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Up to today, I’m still not sure whether I truly believe in ghosts or not. I do believe in spirits, they flow through me daily, almost constantly. I feel them, I know them, I acknowledge them; they are there. But ghosts – ghosts are something that you would supposedly see, and that somebody’s spirit could be seen, it sounds more possible that it is simply the result of one’s imagination. Imagination has always been one of my strong suits, as I have used it my entire life – especially in childhood – in fun activities such as pretending to be a Pokemon, and once that grew old, creating an entire world of heroes and villains for my friends and I to play in. But still, I can’t help but wonder whether I really saw the things that I indeed saw.
My dad’s house at the time settled on a wayward road in a less city-like area of Brighton, a child-friendly neighborhood with children of all ages except mine. For that reason, a strong majority of my friends were at least three years younger than me. I had a friend over, Dominic, and he and I were in my dad’s basement. When you walked into my dad’s basement, you saw a futon, an entertainment center, and a television. This was my room. Around the corner to the right there was a seemingly misplaced laundry set and such machines as our furnace and other machines I truly can’t put a name to. Two of my three sisters were also down with us, sitting on the futon, anticipating our enticing Pokemon battle. When my friends and I used to battle, we would pretend to be the Pokemon trainer and then be the Pokemon each had just chosen.
It started out as a typical Pokemon battle – first my Blastoise beat his Charizard, which made sense because Water Pokemon obviously extinguish Fire Pokemon. Next, I chose the large snake-like Pokemon made out of a shiny metal named Steelix. He was one of my favorites. He chose Pikachu, a very famous small thing that is known for unleashing electricity. This made sense because my Pokemon was made out of metal. What he did not know was that Steelix has a move that can make electricity useless, but I haven’t done anything associated with Pokemon in so long that I can’t remember what that move was called. But anyway, I used that move. To show that the electricity had been defused, I turned the lights off, but first asked my sisters not to scream. To my surprise, they did not. They were dead silent.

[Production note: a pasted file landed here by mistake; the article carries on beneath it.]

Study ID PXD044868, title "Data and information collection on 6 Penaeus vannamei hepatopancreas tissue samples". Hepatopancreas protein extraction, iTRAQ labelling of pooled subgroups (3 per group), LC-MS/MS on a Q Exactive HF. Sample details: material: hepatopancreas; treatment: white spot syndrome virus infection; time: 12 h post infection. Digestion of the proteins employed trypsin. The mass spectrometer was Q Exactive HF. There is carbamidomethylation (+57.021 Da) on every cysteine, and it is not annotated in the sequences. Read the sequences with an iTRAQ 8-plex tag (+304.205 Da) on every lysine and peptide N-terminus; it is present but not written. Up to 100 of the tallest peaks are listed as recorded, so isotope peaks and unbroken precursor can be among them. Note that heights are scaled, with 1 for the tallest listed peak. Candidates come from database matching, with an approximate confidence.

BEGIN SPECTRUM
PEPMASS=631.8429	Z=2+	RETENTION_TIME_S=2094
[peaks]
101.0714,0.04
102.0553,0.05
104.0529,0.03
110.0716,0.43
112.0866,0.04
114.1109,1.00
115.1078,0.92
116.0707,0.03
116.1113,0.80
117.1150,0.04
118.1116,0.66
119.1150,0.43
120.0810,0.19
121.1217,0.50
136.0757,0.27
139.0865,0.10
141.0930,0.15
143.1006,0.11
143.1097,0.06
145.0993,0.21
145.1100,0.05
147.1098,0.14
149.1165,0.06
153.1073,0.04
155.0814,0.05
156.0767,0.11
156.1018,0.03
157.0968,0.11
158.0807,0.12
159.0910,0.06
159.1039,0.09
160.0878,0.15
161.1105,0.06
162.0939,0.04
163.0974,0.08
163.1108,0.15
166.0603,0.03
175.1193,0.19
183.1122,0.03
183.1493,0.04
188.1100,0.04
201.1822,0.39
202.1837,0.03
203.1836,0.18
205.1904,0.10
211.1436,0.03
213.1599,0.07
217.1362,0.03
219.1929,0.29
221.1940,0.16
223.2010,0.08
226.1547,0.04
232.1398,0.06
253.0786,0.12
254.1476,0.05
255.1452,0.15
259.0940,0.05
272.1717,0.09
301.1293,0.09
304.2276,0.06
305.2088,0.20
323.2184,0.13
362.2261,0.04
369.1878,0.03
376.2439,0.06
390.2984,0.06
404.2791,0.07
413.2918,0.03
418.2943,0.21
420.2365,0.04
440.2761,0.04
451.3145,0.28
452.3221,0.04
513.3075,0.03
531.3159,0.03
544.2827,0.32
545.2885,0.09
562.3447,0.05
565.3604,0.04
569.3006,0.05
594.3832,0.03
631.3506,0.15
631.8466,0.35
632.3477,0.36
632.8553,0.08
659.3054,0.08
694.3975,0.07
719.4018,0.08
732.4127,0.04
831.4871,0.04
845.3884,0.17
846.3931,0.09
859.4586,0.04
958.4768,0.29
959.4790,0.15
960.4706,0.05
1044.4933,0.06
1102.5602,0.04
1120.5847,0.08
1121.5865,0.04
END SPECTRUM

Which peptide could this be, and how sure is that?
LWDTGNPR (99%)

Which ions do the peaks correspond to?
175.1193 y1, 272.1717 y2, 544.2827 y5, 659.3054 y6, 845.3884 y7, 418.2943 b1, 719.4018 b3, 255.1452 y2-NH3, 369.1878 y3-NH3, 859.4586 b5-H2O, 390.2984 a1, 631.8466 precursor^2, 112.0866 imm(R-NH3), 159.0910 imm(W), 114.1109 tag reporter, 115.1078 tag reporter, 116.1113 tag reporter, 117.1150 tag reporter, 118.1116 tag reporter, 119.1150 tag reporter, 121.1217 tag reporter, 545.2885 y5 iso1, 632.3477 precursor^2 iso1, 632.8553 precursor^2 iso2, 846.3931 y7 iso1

Next, I used Tackle. To tackle Dominic, of course, I had to see him. I used my “night vision”, something I thought I possessed but in retrospect know that there is no way on Earth I could possibly see anything in that windowless basement with the door shut and the lights off. My friend Dominic had a yellow shirt, and I indeed “saw” him. I saw something yellow, about his height, standing about five feet in front of me. So I tackled him. Well, I instead landed on the floor but in the area where I would have swore I saw him laid a folded-up blanket. It helped cushion the fall.
In shock and slightly frightened, I immediately stood up and began searching for the light switch. Panicking, I rubbed my hand along the wall where I knew the light switch was. Chest level, two feet to the right of the door frame. There was no light switch. After ten seconds, I found the light switch and turned the light on. Not a word was uttered the entire time the lights were off.
My friend Dominic was on the other side of the room. I laughed and said “Nice, Dominic. Good dodge right there. With the lights off, too.”
He replied in his squeakiness, as he was only 10 at the time, “What are you talking about? I’ve been standing here since you turned the light off. I knew you wouldn’t come way back here.”
My franticness returned, and I decided to leave the lights on. Actually, I also decided we should all go back upstairs.
A few weeks later my two best friends in the neighborhood and some girl I hadn’t known much and I were all talking about ghosts. Foley, actually, was skateboarding, but us other three were talking. I had not told my story yet when Jack had pointed to the girl and said “Her sister actually has seen a ghost in her closet. It’s like, this yellow girl that every time she opens the closet the girl is standing in her kitchen set and yells at her to get out. Now she won’t even go into the closet.”
Realizing the connection of the yellow figure in her story to mine, I told them my story which I had soon before dismissed as an irrelevant figment of my imagination. We were all immediately scared and decided to investigate.
Nothing else suspicious occurred. The girl’s sister never went back in her closet; anything that was needed out of it was expected to be retrieved by their mother. And, I left the lights on in my basement.
Maybe they are real. Maybe they aren’t. All I can tell you is what I saw and heard.